It really was. There was maybe a 10 block radius where we all were. We all started in same apartment and went to college together and there was a time in 97 -98 when we were all living in an old unfinished factory building which had pieces of plywood covering where the windows should be. It was one of the coldest winters ever and I had to sleep with gloves on, and take them off to turn a page in my book. I just started crying it was so cold. But it was a very creative and nurturing place.
We don't all live in mansions now, but don't risk hypothermia when we go to bed at night.
In that 10 square block the Yeah Yeah Yeahs formed and Interpol, and bunch of indie rock bands. It was all creative in a much different way.
Williamsburg seems like the new Downtown, the place where artists gravitate to.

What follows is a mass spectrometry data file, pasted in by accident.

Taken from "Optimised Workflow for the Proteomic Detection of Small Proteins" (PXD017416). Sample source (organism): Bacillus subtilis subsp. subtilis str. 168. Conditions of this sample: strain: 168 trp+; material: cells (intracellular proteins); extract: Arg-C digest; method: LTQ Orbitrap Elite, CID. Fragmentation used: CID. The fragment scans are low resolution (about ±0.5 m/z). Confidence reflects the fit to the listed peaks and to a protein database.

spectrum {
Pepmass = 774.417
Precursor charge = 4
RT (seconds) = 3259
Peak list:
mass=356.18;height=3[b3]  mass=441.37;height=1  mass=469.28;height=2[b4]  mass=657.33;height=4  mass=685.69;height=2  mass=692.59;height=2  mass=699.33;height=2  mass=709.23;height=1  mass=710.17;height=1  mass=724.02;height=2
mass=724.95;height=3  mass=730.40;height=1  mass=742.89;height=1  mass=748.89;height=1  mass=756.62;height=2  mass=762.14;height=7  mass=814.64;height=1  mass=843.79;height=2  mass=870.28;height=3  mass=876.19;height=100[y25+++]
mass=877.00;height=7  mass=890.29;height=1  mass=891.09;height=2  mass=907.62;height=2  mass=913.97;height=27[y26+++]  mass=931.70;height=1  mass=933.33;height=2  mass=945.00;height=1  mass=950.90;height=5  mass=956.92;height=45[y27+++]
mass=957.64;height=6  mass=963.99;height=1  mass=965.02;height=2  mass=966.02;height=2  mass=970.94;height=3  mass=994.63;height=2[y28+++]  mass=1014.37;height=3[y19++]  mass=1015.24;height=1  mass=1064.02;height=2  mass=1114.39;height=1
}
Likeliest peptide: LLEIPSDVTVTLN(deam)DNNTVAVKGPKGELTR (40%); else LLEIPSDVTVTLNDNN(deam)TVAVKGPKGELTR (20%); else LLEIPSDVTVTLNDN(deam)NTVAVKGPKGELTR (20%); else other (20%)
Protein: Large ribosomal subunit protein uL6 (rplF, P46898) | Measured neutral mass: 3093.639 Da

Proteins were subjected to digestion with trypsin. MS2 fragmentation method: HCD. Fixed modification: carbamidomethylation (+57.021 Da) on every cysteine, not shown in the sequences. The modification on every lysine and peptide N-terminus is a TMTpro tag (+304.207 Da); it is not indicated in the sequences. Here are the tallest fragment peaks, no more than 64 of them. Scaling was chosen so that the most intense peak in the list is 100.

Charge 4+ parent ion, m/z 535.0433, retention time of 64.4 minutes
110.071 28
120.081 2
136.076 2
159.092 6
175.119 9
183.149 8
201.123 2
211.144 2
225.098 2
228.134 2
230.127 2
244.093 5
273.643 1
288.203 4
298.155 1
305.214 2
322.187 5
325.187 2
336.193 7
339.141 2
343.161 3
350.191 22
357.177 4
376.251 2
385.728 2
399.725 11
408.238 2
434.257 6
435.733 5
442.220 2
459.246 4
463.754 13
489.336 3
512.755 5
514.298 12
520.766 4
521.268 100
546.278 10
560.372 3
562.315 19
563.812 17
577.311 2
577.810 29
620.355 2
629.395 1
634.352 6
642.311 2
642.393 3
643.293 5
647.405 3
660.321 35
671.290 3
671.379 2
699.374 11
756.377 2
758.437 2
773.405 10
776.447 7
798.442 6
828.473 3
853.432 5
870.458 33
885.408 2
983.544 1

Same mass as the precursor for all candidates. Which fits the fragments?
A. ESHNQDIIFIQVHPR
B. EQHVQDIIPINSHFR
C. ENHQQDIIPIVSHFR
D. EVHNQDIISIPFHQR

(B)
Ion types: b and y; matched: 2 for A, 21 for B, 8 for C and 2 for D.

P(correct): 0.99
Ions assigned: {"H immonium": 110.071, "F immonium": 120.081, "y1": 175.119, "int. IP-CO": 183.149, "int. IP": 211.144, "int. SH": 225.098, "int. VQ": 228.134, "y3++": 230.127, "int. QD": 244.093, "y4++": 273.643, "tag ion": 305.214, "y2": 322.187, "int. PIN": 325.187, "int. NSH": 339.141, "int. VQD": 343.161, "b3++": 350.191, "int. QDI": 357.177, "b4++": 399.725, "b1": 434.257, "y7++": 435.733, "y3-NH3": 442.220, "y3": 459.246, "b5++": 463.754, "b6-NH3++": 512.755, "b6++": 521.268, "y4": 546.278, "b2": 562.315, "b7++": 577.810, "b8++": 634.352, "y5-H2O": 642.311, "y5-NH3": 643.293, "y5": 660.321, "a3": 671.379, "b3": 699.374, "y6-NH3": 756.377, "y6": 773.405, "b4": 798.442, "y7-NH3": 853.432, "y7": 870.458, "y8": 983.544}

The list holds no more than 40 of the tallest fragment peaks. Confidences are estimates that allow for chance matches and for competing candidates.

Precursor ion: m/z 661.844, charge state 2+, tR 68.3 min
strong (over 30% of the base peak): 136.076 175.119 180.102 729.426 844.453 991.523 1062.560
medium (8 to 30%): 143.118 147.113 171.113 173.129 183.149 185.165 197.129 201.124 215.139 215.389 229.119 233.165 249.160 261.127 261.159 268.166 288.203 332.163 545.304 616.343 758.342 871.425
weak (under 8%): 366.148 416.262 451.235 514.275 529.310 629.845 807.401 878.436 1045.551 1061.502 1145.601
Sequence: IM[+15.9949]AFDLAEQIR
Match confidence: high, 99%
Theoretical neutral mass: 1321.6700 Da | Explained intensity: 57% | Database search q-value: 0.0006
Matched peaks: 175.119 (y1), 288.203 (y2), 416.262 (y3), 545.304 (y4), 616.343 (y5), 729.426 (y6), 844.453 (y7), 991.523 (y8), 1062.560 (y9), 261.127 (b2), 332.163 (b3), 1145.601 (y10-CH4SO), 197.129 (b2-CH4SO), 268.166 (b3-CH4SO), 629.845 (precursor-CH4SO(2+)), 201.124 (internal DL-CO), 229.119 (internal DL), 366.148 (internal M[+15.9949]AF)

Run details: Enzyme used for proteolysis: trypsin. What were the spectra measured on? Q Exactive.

What's happened is like all these other neighbourhoods in New York, artists move to a place because it is affordable and there is more space to be creative and they make something out of nothing . . . but they don't have the means to capitalise on that something-out-of-nothing.
We were never in the position to actually buy a place and have a foothold because we were struggling to pay our rent. But meanwhile all these people who did have money and wanted to live in an area where creative people were doing stuff and had transformed the neighbourhood, they could buy.
It is the spectators who drive up the prices although there might be some balancing point where there was an equal number of spectators and creative people. But now most of the neighbourhood is spectators and not creators.